From Flora of Indiana (1940) by Charles C. Deam
Infrequent in a few of the south central counties. It is usually found in dry soil but sometimes in moist soil in the "flats." It is generally found in open, bare places on slopes in woods associated with black and white oak, or with beech. It was noted as a weed in a woods pasture about a mile east of Charlestown in Clark County. Here the soil was shallow and underlaid by limestone.
Fibrous-rooted perennial 3-6 dm; principal lvs in a basal rosette, oblong or obovate- oblong in outline, 1-2 dm, deeply pinnately lobed into rounded segments (rarely unlobed), on petioles 3-10 cm; cauline lvs 1(-3) pair, much smaller, short-petioled or sessile; primary infl 1-3 dm, the few verticils widely separated, ca 6-fld; cal at anthesis 1 cm, the upper lip truncate, 3-aristate, about as long as the tube, the lower lip longer; cor blue or violet, 2-2.5 cm, the lips much shorter than the tube; 2n=36. Upland woods and thickets, sometimes weedy; Conn. to Pa., s. O., s. Ill., and Mo., s. to Fla. and Tex. May, June.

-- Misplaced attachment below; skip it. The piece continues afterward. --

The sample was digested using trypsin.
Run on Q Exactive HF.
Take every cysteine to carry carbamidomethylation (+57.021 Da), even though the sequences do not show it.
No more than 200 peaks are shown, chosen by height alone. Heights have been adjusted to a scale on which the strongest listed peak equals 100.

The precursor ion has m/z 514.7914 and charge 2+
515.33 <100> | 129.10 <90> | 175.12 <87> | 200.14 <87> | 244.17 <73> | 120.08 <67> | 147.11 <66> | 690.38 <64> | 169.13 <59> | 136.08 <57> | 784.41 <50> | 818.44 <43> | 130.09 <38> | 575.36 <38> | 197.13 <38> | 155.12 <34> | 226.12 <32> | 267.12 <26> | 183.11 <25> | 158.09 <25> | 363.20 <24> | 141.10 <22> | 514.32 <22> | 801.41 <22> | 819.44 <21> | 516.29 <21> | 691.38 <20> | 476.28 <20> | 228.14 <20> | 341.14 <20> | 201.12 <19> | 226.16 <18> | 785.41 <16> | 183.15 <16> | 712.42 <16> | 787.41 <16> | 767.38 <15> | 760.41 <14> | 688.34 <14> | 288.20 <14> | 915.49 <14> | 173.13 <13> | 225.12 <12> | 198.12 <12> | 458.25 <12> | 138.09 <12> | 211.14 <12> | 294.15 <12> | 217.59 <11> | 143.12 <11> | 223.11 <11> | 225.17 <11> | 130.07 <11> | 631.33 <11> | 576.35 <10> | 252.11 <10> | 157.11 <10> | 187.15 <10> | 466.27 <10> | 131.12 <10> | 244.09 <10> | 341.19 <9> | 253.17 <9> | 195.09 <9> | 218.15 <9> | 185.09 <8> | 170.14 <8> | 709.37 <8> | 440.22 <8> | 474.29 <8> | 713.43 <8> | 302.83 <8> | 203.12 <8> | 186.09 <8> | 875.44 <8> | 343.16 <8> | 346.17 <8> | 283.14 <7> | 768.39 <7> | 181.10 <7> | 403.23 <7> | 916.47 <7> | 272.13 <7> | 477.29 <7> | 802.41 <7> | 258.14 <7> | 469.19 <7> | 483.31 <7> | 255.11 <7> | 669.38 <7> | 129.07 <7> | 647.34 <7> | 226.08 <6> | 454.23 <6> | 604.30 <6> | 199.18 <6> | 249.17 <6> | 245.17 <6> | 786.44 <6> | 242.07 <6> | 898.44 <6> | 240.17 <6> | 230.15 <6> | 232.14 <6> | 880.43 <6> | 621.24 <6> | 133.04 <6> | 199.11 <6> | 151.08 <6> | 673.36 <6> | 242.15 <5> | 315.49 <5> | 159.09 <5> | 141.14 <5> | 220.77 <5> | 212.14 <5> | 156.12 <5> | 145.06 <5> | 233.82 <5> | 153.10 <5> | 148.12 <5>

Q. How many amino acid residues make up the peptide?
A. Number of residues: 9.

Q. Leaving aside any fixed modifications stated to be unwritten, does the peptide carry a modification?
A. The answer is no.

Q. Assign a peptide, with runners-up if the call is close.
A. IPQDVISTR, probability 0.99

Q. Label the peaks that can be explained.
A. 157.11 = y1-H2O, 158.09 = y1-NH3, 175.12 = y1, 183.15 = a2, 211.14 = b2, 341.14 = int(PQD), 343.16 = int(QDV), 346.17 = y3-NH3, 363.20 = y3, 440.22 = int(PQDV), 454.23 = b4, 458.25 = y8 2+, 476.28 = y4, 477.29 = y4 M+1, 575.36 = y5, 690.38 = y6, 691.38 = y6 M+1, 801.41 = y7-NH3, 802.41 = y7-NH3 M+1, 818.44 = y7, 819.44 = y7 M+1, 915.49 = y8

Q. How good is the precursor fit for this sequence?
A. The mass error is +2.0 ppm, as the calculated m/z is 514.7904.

Gleason, Henry A. & Cronquist, Arthur J. 1991. Manual of vascular plants of northeastern United States and adjacent Canada. lxxv + 910 pp.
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